The federally-run Australian Renewable Energy Agency (ARENA) has allocated $8.6 million to Alcoa’s Pinjarra alumina refinery to test new carbon reduction technology.
The refinery in Western Australia’s south is seeking to electrify its alumina calcination process using renewable energy. Calcination is the final stage in the alumina refining process and typically uses fossil fuels to heat alumina hydrate crystals. Alumina is then used as a feedstock to create aluminium.
The pilot, which is reported to cost around $20 million, has also been awarded $1.7 million from the Western Australian government, taking Australian government funding to almost half of the cost of the trial.
The grants announced on Monday “complement” funding Alcoa received from ARENA last year to support its trial of mechanical vapour recompression, another technology that would use renewable energy to recycle low-pressure steam in alumina refining to generate process heat.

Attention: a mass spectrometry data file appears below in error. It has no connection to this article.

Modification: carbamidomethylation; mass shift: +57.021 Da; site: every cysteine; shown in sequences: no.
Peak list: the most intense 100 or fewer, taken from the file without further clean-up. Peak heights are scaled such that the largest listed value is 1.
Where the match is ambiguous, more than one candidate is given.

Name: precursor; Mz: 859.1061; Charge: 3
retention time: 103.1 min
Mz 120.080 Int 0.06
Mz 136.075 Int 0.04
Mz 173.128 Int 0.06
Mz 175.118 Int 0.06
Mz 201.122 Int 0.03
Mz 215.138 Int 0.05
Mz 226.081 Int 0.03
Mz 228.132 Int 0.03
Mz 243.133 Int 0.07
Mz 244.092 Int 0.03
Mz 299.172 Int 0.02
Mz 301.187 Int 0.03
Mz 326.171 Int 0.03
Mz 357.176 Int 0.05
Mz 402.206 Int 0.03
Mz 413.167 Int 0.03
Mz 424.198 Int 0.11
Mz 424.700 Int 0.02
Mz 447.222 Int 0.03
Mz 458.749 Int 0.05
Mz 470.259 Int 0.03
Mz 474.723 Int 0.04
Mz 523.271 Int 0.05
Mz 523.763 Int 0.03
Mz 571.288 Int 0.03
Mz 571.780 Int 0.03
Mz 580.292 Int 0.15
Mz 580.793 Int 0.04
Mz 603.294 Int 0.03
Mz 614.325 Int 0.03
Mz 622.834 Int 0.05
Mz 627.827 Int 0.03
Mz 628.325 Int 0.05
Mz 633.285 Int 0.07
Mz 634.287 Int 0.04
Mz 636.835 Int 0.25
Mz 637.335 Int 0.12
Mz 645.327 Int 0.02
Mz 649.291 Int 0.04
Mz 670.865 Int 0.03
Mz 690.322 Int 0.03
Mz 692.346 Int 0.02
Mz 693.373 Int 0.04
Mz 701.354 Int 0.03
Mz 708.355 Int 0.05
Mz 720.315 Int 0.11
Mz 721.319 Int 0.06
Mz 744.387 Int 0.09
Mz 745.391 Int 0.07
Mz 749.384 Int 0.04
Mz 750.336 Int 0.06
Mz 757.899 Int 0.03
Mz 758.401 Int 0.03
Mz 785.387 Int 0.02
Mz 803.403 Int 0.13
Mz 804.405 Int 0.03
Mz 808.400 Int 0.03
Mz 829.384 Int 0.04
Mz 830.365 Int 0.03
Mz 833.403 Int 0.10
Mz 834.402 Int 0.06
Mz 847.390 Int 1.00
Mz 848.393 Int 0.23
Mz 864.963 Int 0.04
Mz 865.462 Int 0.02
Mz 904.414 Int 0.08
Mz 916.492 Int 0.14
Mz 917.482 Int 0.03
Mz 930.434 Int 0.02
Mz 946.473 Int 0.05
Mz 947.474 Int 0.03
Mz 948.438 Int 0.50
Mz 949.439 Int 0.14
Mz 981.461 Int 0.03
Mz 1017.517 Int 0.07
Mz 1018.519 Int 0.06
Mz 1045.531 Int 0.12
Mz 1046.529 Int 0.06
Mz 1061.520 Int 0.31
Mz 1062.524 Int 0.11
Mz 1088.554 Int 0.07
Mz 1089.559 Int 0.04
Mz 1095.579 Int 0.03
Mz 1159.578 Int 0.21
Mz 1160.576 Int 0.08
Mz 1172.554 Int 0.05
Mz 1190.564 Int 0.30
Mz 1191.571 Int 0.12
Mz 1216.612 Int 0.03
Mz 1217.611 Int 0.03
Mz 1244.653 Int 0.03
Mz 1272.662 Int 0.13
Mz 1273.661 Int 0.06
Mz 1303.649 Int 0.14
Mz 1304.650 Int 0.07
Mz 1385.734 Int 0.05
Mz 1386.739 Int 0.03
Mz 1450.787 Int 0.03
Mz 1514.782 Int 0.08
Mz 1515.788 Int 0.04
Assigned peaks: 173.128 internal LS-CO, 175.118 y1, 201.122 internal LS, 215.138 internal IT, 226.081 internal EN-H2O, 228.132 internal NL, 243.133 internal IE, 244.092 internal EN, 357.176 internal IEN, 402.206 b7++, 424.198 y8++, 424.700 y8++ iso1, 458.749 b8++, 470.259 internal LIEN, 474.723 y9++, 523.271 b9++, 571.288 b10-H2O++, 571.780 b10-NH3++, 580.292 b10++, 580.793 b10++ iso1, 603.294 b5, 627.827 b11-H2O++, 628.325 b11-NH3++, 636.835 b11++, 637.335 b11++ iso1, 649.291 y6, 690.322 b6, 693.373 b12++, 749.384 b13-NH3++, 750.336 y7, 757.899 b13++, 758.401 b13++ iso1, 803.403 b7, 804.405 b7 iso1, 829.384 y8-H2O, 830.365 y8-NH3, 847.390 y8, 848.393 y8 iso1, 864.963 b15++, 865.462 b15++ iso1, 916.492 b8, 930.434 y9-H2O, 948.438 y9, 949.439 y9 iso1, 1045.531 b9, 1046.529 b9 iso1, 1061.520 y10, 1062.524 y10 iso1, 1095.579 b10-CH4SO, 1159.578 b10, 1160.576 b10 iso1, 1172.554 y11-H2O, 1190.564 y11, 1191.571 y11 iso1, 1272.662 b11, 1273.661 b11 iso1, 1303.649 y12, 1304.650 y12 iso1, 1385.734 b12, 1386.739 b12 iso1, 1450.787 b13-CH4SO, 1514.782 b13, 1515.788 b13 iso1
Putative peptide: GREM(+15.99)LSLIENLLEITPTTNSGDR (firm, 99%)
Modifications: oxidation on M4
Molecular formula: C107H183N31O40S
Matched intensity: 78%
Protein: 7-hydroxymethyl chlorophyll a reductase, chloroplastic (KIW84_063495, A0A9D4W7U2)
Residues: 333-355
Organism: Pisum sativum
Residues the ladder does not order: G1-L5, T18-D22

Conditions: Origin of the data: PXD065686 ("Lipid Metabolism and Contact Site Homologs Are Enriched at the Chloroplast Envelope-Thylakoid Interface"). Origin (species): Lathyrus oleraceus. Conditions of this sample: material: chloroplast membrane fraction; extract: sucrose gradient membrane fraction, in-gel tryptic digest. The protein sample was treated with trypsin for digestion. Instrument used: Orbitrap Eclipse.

The company estimates that when combined with a decarbonised grid, the two electrified processes could reduce an alumina refinery’s carbon emissions by as much as 98% and reduce fresh water use by up to 70%.
The electric calcination pilot will happen in two stages, Alcoa’s said. The first stage will run until the end of 2023 and will involve the study, selection, engineering and testing of technologies.
Subject to a successful completion of the first stage, the second portion of the project will begin in the first quarter of 2024 and continue into mid-2026 with detailed design, construction and pilot testing of this emerging technology at Alcoa’s Pinjarra refinery in Western Australia.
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